Somedays are like that

somedays

Someday I’m going to be rich …

Someday I’m going to get my act together …

Someday I’m going to break through and figure it all out …

The thing is, of course …

If you wait for someday, it never comes.

You gotta make your own someday.

Someday things will be different, sez you?

Why not today? Why not turn today into someday?

It beats waiting.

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The second day

the second day

Today is the second day of the rest of your life. I know, I know, the first day may not have gone so well, but forget it.

Move on. Set your mind to making the second day better than the first.

And – maybe you you what’s coming now – resolve that the third day will be the best of the three, and the fourth the best of the four.

Make every day better than the day before, for the rest of your life.

Never say die until you reach the last day of the rest of your life. And even then, say it in the context of “I don’t really want to die, but at least I’ve done all I can.”

The beauty of freedom

national puppy day (crop)

“Tell me what to do,” the young one said.

“Whatever you wish,” replied the mentor. “That’s the beauty of freedom. You do whatever you think you need to do.”

“What if I don’t know?”

“Then do anything. Do something, and see if it fits you.”

“And if it doesn’t? Fit, that is?” the young one fidgeted.

“Then do something else, and something else again, until you find a fit,” the mentor said, patiently. “It’s your choice.”

“I don’t know how to choose.”

“Incorrect. You know how to choose, but you worry that you won’t make the right choice, and so you hesitate.” A pause. “Nothing is difficult about choosing, except working through the hesitation.”

Still inconsolate: “What if I run out of choices and am still unsatisfied?”

Now the mentor smiled, gently. “It is impossible to run out of choices.”

“And what if I refuse to choose?”

“Then you will have chosen nothing,” said the mentor, kindly. “Which will change the mix of choices when you return to a place of choosing.”

“Maybe it will be a better mix,” said the young one, hopefully.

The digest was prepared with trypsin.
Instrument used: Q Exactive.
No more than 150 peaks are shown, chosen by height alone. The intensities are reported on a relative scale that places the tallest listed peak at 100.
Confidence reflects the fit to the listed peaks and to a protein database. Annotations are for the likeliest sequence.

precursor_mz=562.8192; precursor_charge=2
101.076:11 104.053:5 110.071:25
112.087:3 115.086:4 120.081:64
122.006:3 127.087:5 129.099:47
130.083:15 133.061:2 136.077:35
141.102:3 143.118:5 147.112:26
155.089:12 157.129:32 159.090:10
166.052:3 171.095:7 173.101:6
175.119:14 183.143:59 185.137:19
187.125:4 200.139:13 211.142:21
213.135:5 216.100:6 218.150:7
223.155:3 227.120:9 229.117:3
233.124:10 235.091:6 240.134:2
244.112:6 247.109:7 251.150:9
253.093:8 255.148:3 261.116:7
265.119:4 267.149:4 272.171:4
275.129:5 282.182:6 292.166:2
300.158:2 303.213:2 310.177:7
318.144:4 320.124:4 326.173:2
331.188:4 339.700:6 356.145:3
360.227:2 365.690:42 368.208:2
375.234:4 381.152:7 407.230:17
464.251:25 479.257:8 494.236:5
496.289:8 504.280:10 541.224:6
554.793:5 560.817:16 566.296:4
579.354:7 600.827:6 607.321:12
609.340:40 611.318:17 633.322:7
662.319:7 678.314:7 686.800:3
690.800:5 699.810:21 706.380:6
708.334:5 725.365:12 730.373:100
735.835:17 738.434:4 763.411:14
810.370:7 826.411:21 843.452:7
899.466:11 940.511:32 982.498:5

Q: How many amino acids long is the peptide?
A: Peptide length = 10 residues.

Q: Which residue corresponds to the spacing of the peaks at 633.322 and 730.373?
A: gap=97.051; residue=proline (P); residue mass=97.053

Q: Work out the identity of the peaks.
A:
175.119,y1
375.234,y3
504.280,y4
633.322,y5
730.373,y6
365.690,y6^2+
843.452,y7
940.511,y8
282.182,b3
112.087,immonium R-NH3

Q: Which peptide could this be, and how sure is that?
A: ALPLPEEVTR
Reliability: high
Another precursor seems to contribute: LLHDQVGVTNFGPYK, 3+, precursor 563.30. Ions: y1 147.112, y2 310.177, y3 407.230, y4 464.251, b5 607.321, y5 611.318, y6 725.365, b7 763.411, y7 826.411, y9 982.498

“Maybe it will be,” said the mentor. “But you will have lost what may have been, had you chosen now.”

Reboots are made for walkin’

12-3-2017 reboot

I thought I’d find you here. You’ve been stuck in the same place for so long it’s easy to find you, waiting for – what ARE you waiting for?

You do know that when what you’re waiting for comes, it won’t change the basics? You will still be who you are.

If you want to change something, don’t wait for some special circumstances or some special person. Start working on it today. That way, you don’t have to wait until what you’re waiting for comes.

It might just turn out that you’ve been waiting for Godot, after all, and then where would you be?

What are you waiting for? Get started.

If I only had …

Morgan_as_The_Gatekeeper

My two favorite movies (It’s A Wonderful Life and The Wizard of Oz) have a theme in common. George Bailey and Dorothy Gale both want to go out in the world and find great adventures over the rainbow somewhere.

In the end, though, they discover that what they needed and wanted was right in front of their eyes all along: Bedford Falls. Home.

6f00e-bedfallsend1Now: You want to go somewhere. You want something to be done. You see a better world out there waiting to be found or made. You’re frustrated – why is it so hard to get there? Why is this better world not happening?

Step back and take another look. Maybe you already have the brains, the heart, and the courage you need.

Maybe what you want is right here, right now, right in front of you, looking you in the eyes in the mirror.

You can always go back

dark-silly

There I was, minding my own business, when Truth loomed its beautiful head over everything else.

“It’s OK if you get it wrong. You can always go back and change everything.”

(For the record, it was a line in the book Business for Breakfast by Leah Cutter, and it’s taken out of context but sometimes Truth pops out from the middle of nowhere, doesn’t it?)

This is something to remember when you’re sweating the small stuff and trying to get every detail just right before you let anyone else see your work.

It’s OK if you get it wrong. You can always go back and change everything.

Everyone’s depending on you to get it right? Of course. But it’s OK if you get it wrong on the first try, or the second, or the third.

It’s easy to get paralyzed with indecision – getting it wrong the first time (or even the 60th) is not the end of the world. The key is to keep trying until you get it right. And the more you work at it, the faster you’ll get it right the first time.

Don’t worry about getting it right; just get it. There’s a place in the process where you go back and tweak it.

Some people say “give yourself permission to fail.” The baseball player doesn’t hit a home run the first time, or even most of the time. Some of the greatest home run hitters also led the league in strikeouts. They became great home run hitters by stepping up to the plate and getting the work done.

It’s OK if you get it wrong. You can always go back and change everything.